Lack of clarity is a performance killer. For you and your team.
When we fail to clarify the meaning behind our words, we fail our teams in the process.
Most employees get anxious around managers who can’t communicate clearly. On the other hand, managers who’ve learned to get to the heart of the matter swiftly are better communicators and by extension better leaders.
Some of the worst bosses I worked for were perfectly good people. They were just horrible communicators. They lacked the ability to see and communicate clearly. They made a lot of sense, but only in their own heads.
Beginning today, start paying attention to your daily communication and you’ll discover there’s a significant opportunity for improvement. Here are three areas that can make an immediate difference in your communication and leadership.
1. When assigning work.
Strive to be specific with the outcome you have in mind. If the outcome is “unclear” in your mind, chances are you’re not in a position to delegate it just yet. Iron out your thinking before taking action.
If you’re giving a timeline. Give an actual timeline. Too often we get lazy and say something like: “How about next week?” or “Next quarter?”. That’s not a timeline. That’s an estimation. I want you to get precise. “Next Thursday”, “15th of September” etc.
Clarify whether it’s a negotiable timeline or it’s a deadline. Go one step further and explain the impact of missing the deadline. When you share the impact of missing, employees have a better picture of what’s at stake.
Consider closing the meeting with an agreement: “Are you able to commit to this project and timeline?”. Create space for your employees to ask questions. Questions are good. Questions are a sign they care. Encourage more curiosity.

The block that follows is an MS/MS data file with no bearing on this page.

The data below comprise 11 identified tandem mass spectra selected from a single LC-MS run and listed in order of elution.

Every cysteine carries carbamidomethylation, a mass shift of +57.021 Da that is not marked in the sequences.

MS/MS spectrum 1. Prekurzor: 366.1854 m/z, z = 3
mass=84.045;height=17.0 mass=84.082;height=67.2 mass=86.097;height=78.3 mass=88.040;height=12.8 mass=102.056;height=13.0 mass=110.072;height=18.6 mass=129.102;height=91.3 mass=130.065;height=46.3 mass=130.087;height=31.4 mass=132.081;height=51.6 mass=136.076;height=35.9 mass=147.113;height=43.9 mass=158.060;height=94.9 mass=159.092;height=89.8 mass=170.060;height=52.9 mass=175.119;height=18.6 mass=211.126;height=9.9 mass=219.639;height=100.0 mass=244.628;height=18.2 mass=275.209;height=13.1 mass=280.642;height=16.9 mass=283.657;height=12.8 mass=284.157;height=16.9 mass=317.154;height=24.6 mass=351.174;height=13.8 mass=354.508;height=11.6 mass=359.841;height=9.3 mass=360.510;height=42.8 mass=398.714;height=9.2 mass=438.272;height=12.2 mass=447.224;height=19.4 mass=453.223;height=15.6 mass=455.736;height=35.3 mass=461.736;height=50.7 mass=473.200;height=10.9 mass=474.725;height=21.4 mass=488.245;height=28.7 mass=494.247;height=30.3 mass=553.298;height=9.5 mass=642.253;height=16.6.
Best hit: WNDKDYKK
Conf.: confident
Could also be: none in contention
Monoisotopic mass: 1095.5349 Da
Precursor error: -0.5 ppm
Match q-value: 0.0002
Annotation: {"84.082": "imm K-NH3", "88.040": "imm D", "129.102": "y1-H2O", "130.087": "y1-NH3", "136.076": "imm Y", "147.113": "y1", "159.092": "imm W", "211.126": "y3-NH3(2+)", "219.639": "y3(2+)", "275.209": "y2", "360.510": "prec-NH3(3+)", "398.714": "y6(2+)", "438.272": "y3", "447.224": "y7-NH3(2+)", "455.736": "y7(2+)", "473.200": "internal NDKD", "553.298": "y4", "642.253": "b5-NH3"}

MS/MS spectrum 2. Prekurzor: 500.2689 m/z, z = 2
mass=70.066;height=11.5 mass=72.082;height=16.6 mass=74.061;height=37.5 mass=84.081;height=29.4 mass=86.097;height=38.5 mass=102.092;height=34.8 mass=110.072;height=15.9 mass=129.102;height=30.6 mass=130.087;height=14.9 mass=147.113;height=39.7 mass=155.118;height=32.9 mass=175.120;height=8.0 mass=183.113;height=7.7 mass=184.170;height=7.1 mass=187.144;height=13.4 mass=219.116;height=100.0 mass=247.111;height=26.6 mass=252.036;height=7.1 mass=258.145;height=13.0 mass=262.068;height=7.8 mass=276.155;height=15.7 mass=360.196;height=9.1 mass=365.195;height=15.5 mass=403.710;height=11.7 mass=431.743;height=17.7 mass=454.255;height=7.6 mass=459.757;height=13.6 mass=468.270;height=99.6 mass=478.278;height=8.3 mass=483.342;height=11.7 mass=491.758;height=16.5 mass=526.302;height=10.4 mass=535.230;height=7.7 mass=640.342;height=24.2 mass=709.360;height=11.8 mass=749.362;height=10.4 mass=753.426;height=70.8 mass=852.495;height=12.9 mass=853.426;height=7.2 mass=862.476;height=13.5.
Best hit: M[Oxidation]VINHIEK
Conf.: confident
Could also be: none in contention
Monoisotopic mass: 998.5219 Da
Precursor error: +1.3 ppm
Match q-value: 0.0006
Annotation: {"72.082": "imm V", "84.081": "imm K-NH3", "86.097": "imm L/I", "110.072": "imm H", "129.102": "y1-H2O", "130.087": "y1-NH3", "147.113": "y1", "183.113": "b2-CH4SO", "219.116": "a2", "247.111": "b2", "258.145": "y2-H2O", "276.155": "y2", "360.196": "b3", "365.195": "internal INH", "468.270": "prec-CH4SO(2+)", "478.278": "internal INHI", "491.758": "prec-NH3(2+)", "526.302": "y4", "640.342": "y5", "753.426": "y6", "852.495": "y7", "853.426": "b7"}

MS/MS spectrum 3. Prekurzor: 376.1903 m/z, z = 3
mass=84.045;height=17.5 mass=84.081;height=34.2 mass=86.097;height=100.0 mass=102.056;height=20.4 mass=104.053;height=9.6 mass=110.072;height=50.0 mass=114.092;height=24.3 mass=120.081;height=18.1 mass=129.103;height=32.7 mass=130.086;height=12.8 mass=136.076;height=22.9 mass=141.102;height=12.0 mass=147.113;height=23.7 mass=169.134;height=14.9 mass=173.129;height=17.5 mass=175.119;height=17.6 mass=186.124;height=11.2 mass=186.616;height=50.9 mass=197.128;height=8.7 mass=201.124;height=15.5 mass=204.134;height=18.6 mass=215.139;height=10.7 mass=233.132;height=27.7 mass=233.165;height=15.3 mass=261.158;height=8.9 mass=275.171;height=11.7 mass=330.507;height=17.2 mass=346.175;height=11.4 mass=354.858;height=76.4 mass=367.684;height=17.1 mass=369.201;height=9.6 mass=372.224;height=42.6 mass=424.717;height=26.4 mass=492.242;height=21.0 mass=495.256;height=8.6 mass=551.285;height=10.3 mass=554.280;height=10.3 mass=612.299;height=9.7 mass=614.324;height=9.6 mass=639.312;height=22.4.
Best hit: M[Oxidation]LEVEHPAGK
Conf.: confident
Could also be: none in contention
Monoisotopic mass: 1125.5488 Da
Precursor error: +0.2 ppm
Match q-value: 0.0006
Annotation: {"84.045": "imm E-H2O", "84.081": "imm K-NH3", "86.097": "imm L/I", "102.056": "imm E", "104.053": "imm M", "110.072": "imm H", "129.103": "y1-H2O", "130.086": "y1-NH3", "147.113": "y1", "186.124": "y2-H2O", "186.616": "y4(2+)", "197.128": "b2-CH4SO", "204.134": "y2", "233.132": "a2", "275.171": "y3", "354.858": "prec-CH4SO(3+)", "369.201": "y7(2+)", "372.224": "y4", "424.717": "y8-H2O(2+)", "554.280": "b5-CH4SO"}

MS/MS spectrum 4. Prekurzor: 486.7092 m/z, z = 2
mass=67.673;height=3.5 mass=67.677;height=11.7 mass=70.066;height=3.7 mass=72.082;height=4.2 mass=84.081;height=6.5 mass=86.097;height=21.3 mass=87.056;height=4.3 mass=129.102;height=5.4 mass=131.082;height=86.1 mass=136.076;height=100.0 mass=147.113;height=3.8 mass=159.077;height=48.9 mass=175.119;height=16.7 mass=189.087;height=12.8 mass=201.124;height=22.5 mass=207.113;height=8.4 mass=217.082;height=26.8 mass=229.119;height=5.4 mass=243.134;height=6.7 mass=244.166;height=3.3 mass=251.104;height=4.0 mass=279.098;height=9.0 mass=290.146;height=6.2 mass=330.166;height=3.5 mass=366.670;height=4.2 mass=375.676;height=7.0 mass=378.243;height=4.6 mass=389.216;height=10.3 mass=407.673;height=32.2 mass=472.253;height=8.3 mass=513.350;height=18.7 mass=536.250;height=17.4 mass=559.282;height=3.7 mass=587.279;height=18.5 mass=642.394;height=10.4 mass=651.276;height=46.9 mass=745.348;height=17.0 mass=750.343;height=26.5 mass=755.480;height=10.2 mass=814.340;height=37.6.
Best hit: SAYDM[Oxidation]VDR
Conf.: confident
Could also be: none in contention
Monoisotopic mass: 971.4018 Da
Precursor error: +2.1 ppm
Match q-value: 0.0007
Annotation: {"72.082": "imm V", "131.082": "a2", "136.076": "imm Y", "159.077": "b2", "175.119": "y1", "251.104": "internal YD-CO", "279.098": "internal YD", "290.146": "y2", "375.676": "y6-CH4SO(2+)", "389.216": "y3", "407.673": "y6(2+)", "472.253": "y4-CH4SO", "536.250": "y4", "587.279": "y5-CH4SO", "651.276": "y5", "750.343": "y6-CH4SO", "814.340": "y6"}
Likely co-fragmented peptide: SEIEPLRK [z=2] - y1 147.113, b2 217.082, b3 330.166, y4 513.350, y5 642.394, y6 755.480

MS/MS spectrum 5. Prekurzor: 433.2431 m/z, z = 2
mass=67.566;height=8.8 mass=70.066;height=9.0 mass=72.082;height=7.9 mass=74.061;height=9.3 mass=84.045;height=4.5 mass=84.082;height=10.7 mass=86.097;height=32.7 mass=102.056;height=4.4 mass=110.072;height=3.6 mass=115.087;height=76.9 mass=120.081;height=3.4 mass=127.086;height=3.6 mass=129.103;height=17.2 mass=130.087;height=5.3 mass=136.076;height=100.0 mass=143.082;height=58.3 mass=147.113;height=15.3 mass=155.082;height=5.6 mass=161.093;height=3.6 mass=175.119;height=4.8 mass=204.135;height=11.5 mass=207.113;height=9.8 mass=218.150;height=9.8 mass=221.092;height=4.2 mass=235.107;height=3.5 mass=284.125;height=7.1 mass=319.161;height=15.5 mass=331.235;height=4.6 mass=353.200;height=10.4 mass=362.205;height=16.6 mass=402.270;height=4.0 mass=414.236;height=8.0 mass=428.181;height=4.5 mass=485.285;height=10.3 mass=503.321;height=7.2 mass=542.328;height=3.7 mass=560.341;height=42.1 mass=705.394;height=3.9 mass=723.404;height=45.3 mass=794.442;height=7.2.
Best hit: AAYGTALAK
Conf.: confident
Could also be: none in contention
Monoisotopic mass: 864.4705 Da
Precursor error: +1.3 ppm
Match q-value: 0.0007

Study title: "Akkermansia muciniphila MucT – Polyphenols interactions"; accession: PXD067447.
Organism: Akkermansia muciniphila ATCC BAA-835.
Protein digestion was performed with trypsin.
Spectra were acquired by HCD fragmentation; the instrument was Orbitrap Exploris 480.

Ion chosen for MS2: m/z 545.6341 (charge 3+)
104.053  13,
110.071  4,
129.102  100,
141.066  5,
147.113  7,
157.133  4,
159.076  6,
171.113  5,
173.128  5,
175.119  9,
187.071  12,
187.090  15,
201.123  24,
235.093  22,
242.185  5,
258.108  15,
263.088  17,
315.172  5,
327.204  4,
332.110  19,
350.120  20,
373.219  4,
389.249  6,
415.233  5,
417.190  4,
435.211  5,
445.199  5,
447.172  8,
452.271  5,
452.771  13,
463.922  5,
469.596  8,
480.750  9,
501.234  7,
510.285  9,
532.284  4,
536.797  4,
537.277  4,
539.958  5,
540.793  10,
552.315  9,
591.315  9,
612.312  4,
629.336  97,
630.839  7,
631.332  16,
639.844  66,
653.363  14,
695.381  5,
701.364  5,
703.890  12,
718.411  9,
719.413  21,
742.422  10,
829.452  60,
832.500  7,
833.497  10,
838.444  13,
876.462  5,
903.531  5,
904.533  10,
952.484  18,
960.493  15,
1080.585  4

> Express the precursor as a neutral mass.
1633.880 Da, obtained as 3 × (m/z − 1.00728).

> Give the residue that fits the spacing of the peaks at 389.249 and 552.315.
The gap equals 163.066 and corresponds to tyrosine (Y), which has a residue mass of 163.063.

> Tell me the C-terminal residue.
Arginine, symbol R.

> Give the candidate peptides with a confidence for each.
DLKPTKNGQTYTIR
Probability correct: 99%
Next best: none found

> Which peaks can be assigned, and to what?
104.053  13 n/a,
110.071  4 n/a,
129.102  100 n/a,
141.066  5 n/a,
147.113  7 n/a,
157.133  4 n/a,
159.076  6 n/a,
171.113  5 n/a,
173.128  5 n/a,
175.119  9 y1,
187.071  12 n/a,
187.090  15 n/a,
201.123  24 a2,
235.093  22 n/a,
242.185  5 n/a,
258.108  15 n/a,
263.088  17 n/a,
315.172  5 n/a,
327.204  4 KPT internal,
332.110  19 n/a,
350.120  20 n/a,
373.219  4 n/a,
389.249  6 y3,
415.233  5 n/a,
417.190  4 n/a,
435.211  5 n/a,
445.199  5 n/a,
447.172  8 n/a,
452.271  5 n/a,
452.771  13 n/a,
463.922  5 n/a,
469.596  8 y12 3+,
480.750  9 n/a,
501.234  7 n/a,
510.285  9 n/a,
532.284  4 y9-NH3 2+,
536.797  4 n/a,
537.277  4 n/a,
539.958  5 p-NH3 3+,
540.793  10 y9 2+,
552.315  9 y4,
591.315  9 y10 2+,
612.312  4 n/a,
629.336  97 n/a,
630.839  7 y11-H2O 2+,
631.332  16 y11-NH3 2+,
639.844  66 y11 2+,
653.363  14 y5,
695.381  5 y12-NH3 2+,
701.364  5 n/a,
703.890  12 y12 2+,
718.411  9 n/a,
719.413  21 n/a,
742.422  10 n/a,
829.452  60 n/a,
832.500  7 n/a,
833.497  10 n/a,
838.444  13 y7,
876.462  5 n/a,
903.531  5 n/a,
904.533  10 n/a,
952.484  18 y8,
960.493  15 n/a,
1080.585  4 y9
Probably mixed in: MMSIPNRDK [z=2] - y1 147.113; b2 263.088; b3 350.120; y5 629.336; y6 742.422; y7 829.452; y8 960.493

2. When sharing difficult feedback with an employee
Amateurs give feedback. Professionals give clear, actionable feedback. Big difference. One is lazy, the other potentially life-changing.
Most of the time we make it harder on ourselves by sending mixed signals. We try too hard to “soften the blow” or “couch our feedback“. While our intention is pure, we end up diluting the message. This causes more frustration and anxiety than just stating the facts clearly and succinctly.
If your employee is doing something wrong, you need to clearly communicate it. The point of this isn’t punitive. The point is to share information the other party might not know or may have forgotten.
Here’s how you can make your feedback constructive, not destructive.
- If you don’t have an example to share, you don’t have feedback to share.
- If you’re not willing to be wrong, you have no business giving it.
- If you’re angry, you’re not in the right place to give it.
Most employees are desperate to know where they stand. We need to make it easy on them by telling them. When we sugarcoat our feedback, we’re telling ourselves that our employees aren’t capable of having a difficult conversation. We’re simply making assumptions without understanding the complete picture.
Feedback is about context, poise, and vulnerability. The goal is to remain tough on the problem yet tender on the person. That’s the job of a leader. That’s what we need you to do.
3. When communicating difficult news to your boss
When it comes to sharing difficult news with your boss, beating around the bush is a futile strategy. Most managers expect direct, crisp information from their direct reports. You’re better of leading with the bad news as fast as you can.
If a customer is about to jump ship and you need your boss to step. Try:
“XYZ customer might churn if we don’t do XYZ. I need your help in prioritizing these urgent resources. I’m also requesting your help in attending the next QBR and sharing the roadmap. I have slides ready for you.”
If there’s one thing most managers hate, it’s the element of surprise, especially the bad kind. Avoid surprising your manager by optimizing for clear, direct no-nonsense communication.
Improving your ability to clearly communicate is a skill that can be learned with deliberate practice. Next time you find yourself in a meeting with a leader you admire, notice how quickly they get to the heart of the matter. They move fast. They don’t waste time.